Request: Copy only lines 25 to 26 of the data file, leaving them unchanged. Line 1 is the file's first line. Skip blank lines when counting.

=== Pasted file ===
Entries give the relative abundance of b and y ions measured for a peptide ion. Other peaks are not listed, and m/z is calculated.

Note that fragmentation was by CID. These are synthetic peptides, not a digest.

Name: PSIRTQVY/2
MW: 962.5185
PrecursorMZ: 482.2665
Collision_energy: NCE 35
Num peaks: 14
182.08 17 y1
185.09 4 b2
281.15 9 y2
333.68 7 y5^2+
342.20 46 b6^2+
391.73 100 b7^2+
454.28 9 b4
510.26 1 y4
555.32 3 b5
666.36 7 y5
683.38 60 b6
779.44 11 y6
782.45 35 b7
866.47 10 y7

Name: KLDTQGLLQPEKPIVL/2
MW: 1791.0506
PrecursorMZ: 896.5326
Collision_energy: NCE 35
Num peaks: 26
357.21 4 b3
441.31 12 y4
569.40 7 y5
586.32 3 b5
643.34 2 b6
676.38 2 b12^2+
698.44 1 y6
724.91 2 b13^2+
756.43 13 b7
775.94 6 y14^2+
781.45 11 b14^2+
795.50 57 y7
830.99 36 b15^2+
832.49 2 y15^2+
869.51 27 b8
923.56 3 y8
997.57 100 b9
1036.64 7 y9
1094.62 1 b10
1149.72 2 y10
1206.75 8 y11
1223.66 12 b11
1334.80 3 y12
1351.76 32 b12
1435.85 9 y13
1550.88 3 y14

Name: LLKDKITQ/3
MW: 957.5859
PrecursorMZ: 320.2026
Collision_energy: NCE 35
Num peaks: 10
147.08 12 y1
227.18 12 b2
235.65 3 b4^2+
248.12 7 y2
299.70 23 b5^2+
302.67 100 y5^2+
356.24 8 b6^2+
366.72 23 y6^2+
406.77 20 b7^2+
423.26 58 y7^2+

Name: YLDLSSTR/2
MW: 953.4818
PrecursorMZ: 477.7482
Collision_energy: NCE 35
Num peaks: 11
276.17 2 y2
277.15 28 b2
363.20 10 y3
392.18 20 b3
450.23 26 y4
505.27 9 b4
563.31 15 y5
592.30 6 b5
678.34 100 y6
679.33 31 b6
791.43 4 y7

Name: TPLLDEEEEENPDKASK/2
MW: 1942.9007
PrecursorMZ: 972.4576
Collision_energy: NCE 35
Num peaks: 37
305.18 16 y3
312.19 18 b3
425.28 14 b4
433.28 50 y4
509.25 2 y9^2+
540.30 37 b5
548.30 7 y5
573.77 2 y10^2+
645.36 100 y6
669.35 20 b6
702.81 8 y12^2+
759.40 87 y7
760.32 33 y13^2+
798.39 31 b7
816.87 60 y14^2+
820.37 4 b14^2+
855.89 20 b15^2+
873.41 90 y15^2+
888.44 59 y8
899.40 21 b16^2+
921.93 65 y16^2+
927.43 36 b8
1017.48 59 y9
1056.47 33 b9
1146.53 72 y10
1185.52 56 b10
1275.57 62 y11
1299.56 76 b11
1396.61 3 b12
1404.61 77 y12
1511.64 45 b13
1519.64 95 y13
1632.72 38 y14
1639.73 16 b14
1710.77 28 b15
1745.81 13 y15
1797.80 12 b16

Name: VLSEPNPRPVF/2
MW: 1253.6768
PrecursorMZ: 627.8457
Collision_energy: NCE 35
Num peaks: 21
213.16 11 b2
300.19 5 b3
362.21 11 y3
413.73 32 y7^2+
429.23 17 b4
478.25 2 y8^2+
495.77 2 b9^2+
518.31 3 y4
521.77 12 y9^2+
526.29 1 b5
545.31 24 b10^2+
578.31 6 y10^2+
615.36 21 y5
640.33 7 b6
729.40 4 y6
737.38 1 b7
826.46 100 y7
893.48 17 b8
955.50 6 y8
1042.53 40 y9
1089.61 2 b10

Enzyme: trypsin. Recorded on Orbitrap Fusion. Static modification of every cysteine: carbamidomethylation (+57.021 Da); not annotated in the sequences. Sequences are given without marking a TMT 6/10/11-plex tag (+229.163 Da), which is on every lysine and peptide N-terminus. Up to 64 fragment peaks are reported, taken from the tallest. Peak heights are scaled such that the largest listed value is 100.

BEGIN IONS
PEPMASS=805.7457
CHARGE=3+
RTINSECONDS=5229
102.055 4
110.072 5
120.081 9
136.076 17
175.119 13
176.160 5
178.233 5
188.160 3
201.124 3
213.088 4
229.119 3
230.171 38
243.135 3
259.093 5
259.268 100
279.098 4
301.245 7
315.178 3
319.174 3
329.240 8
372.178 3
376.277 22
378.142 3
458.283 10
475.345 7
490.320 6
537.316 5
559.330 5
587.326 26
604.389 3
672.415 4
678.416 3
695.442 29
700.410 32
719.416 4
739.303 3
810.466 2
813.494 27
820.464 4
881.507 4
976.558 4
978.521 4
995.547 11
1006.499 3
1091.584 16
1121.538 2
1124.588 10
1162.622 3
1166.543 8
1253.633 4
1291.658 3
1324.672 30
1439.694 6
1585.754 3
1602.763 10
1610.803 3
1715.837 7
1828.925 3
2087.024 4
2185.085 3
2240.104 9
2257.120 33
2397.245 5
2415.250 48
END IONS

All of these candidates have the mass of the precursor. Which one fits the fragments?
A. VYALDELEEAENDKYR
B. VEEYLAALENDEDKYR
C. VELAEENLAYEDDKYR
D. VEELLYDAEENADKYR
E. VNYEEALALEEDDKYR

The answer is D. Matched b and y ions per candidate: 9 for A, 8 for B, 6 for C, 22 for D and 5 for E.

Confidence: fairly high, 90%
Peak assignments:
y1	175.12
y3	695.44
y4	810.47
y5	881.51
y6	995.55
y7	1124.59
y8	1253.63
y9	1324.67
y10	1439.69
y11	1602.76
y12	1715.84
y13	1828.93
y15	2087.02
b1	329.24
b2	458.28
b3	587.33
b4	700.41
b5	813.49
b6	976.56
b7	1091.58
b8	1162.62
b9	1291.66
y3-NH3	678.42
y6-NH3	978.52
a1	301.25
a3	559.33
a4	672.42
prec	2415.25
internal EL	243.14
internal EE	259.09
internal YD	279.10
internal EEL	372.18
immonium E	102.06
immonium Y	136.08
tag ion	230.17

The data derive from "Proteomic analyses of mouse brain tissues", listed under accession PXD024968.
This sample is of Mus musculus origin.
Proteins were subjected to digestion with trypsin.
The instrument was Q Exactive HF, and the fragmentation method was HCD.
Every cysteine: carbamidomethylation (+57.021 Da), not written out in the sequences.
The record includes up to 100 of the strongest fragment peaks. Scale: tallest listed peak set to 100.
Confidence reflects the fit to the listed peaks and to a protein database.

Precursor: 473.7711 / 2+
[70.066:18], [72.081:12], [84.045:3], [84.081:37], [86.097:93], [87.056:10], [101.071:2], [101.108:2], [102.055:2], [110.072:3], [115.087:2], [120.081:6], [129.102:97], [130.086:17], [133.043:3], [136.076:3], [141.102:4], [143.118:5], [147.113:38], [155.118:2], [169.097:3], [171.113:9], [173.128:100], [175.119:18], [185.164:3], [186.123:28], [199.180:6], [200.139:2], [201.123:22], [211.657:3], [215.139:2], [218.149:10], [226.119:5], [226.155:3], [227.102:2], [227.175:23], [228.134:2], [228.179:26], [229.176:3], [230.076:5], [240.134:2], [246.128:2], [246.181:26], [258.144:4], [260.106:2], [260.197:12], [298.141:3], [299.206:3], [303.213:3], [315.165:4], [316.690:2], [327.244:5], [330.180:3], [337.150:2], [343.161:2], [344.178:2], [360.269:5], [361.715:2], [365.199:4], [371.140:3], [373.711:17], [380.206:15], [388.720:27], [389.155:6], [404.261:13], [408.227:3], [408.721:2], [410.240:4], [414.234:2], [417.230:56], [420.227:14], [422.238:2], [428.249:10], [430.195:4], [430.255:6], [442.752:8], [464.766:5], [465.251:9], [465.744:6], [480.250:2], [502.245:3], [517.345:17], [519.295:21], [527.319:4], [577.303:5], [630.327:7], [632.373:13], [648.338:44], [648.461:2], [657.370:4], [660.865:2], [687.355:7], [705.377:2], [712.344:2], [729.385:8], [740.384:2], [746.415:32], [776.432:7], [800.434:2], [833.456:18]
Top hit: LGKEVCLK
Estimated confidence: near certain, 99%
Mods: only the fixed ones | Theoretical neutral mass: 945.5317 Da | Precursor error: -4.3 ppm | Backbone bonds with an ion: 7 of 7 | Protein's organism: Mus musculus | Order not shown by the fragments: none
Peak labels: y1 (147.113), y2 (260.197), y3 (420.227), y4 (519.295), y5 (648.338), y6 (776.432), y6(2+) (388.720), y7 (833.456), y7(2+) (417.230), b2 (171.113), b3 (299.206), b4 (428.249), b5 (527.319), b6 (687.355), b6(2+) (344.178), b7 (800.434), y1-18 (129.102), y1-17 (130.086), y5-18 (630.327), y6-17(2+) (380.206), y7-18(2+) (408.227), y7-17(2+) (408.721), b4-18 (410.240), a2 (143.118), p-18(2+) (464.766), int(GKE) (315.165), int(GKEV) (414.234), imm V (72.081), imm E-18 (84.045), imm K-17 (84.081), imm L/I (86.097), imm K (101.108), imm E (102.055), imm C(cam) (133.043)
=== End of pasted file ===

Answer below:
Collision_energy: NCE 35
Num peaks: 26